Well, Phil , two days out from the latest account of another U.S. missile strike in Somalia, and judging from the relative silence on the blogs, I take it pretty much everyone agrees with you that the president's authority for the strike falls within the "necessary and appropriate" force Congress intended in its September 2001 authorization to use military force (AUMF) against al-Qaida. Indeed, I'd bet that's what a U.S. court would have to say about it in the unlikely event it ever came up, even if it turned out this guy turned out not to be associated with al-Qaida after all. Not necessarily a happy picture, but I'm guessing where things stand under the current state of domestic law.
But that should hardly be the end of the discussion. Whatever force is "necessary and appropriate" is a troublingly vague notion for understanding the limits on what kind of power Congress actually wanted to delegate the president in a global campaign against the people, organizations, or groups who aided the attacks of 9/11. Most folks seemed to think the AUMF didn't extend to giving the president the authority to engage in domestic wiretapping without a warrant (contrary to the administration's suggestion). The Supreme Court bought that the AUMF did extend to cover some U.S. detention operations, at least to detain those picked up by U.S. military on the battlefield in Afghanistan. But until Congress gets a bit more specific, I'm guessing we'll be having this debate for a while (with the executive's position getting weaker the farther in time we get from 9/11).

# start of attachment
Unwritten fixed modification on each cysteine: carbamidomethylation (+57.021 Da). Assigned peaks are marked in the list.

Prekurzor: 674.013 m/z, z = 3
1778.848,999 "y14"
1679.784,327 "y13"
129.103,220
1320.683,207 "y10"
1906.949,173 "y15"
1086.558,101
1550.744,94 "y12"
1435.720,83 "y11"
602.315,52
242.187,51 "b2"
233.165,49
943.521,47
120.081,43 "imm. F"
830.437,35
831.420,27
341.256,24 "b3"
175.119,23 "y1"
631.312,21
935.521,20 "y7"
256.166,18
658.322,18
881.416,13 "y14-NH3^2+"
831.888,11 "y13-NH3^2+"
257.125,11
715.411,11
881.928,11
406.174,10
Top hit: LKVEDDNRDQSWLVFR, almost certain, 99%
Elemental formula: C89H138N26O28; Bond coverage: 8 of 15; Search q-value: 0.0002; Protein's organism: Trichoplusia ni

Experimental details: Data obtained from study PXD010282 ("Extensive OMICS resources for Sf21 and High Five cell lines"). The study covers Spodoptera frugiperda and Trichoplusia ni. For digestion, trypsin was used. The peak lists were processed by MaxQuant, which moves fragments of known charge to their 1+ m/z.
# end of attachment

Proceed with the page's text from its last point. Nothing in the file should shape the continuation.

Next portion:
In any case, the legality of the strike under the AUMF is only part of the question. There's also the pesky issue of whether it's a law-of-war problem to target an individual who, at the moment of attack at least, appears to have been minding his own business, far from any traditional field of "armed conflict." If we find out someone's been contributing money to an organization that turns out to be affiliated with an organization we've identified as terrorist, could we bomb them in their sleep at anytime, anywhere they are in the world? I've no beef with those who say concepts like "armed conflict" and "direct participation in hostilities" aren't the most clearly defined aspects of the law of war. But even if we give the administration the benefit of the doubt as operating within the "necessary and proper" boundaries of congressional authorization under U.S. law, what exactly is the limiting principle they have in mind under the law of war? And to take it a final step, if it's not quite legal under the law of war, can it really be part of the "appropriate" force Congress had in mind? At least some on the Supreme Court have recognized in recent cases that this kind of international law can and should inform the interpretation of statutory mandates in the area.
Marty, Diane —a ny enlightenment to shed?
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